• The Value of United States Currency in Circulation | Visual Economics
  • Ultimate Cover Song List – Best Cover Songs – Esquire – A few months back, Tom Junod wrote an appreciation of the artful cover song. A few weeks later, reader John James wrote in to say he felt the same way — and to offer Tom his personal list of more than 1,800 covers. This struck us as a Cool Thing. So we asked John, a former record-store owner and syndicated music columnist, to give us his thoughts on the matter. And to give us that amazing list

Aug 09

Daily Links for August 4th

All excerpts are quoted from the respective link(s).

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  • Conspiracy Theories | Cracked.com – Conspiracy theorists divide the world into "Everyone even remotely involved/qualified vs. Me," and decide that they'll win single-handedly. They're like Rambo with bullshit instead of bullets.
  • Beer Calculus . homebrew recipe calculator – A calculator for home beer brewing.
  • Capitalism, Sarah Palin-style | Naomi Klein – So in a way, Palin was the last clear expression of capitalism-as-usual before everything went south. That's quite helpful because she showed us—in that plainspoken, down-homey way of hers—the trajectory the U.S. economy was on before its current meltdown. By offering us this glimpse of a future, one narrowly avoided, Palin provides us with an opportunity to ask a core question: Do we want to go there? Do we want to save that pre-crisis system, get it back to where it was last September? Or do we want to use this crisis, and the electoral mandate for serious change delivered by the last election, to radically transform that system? We need to get clear on our answer now because we haven’t had the potent combination of a serious crisis and a clear progressive democratic mandate for change since the 1930s. We use this opportunity, or we lose it.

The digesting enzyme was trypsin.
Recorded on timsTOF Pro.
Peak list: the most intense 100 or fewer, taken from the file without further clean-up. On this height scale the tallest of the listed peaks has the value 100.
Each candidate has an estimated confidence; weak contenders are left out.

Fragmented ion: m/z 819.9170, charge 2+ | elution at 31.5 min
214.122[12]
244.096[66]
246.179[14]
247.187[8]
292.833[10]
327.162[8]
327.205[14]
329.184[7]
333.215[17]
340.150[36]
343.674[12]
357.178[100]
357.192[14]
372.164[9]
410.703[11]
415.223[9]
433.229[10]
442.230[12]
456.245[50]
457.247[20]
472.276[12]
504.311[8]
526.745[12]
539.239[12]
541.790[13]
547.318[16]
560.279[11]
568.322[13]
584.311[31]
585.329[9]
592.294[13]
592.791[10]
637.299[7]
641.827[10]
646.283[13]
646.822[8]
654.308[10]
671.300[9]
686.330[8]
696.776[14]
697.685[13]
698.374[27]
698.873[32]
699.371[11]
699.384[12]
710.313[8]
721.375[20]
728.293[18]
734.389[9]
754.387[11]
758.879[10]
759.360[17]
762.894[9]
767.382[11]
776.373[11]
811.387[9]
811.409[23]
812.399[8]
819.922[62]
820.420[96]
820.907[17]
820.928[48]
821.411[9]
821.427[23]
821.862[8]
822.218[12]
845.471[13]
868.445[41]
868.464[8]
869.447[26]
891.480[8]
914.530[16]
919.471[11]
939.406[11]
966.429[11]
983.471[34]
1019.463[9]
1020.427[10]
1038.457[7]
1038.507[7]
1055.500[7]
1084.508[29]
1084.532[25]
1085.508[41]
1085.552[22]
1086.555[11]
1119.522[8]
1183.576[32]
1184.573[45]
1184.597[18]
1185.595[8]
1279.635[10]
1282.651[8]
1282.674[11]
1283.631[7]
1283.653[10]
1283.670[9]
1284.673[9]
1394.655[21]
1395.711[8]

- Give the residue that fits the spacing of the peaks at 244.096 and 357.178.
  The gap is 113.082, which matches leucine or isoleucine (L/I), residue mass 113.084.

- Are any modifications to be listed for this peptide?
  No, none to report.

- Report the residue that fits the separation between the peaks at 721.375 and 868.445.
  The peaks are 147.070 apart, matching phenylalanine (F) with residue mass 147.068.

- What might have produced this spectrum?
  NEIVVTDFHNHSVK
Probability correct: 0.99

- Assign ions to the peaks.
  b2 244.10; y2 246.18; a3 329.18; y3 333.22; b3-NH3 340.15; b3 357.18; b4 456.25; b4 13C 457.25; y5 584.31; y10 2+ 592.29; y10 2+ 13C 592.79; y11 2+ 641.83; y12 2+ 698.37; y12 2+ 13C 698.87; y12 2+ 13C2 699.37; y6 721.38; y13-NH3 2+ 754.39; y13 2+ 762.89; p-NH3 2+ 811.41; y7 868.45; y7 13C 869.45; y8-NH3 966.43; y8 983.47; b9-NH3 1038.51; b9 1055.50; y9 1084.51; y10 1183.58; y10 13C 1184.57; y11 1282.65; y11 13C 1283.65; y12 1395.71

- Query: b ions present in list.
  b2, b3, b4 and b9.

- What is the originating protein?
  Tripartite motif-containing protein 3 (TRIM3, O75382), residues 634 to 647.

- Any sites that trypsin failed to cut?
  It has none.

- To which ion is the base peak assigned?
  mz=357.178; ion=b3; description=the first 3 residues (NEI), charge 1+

• The Existentialist Cowboy: How the CIA Created a Ruling, Corporate Overclass in America – Kangas' work is a classic. Kangas himself was found shot to death just outside the office of the infamous Richard Mellon Scaife –the man who bankrolled the dubious attempt to buy witnesses against Bill Clinton! It is more than a mere footnote to history, that not even Scaife's millions succeeded in "buying" a single witness against Clinton. But I digress. The story that Kangas might well have paid for with his life is nothing less than the role played by the CIA in the creation of a permanent ruling "overclass" in America.

    Stockman was right. Supply-side, otherwise called "trickle down" theory, was indeed a trojan-horse, about which it was known that it would create and support a class of oppressive oligarchs. Following is Kangas' essay in its entirety.

  • Google Maps Mania: Post Office Closings on Google Maps – Due to financial difficulties the US Postal Service is looking at closing post offices across the country. A list of nearly 700 potential closing candidates has been sent to the independent Postal Regulatory Commission for review.